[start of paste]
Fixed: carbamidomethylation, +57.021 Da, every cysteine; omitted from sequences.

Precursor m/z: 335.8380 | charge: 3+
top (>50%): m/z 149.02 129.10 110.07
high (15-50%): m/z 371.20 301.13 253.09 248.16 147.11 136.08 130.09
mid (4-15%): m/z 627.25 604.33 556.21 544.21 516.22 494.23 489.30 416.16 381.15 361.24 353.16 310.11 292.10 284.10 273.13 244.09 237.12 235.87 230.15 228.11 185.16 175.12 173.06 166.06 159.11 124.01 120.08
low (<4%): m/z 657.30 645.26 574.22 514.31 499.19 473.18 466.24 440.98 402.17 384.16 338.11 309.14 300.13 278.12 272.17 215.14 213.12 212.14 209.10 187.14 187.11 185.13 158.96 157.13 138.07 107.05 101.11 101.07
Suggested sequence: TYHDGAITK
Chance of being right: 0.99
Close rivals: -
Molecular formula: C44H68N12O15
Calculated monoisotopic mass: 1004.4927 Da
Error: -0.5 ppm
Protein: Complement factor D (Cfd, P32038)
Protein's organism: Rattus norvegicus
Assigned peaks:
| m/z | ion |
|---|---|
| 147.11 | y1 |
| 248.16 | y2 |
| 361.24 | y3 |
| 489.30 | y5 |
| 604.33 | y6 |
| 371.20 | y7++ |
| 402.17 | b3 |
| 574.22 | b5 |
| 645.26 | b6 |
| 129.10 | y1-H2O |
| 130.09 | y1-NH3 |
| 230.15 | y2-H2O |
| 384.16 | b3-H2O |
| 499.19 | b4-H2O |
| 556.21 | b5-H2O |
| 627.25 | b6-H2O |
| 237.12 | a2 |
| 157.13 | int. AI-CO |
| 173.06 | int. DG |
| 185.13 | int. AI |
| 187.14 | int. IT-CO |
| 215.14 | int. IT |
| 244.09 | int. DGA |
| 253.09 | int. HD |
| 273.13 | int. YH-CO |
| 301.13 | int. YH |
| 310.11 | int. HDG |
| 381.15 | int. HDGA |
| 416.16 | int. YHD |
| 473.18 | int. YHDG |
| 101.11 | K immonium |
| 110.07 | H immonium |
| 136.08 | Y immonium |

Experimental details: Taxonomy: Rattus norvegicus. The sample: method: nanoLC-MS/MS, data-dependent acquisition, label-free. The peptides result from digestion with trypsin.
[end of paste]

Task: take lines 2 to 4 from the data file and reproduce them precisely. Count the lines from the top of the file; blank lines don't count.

Precursor m/z: 335.8380 | charge: 3+
top (>50%): m/z 149.02 129.10 110.07
high (15-50%): m/z 371.20 301.13 253.09 248.16 147.11 136.08 130.09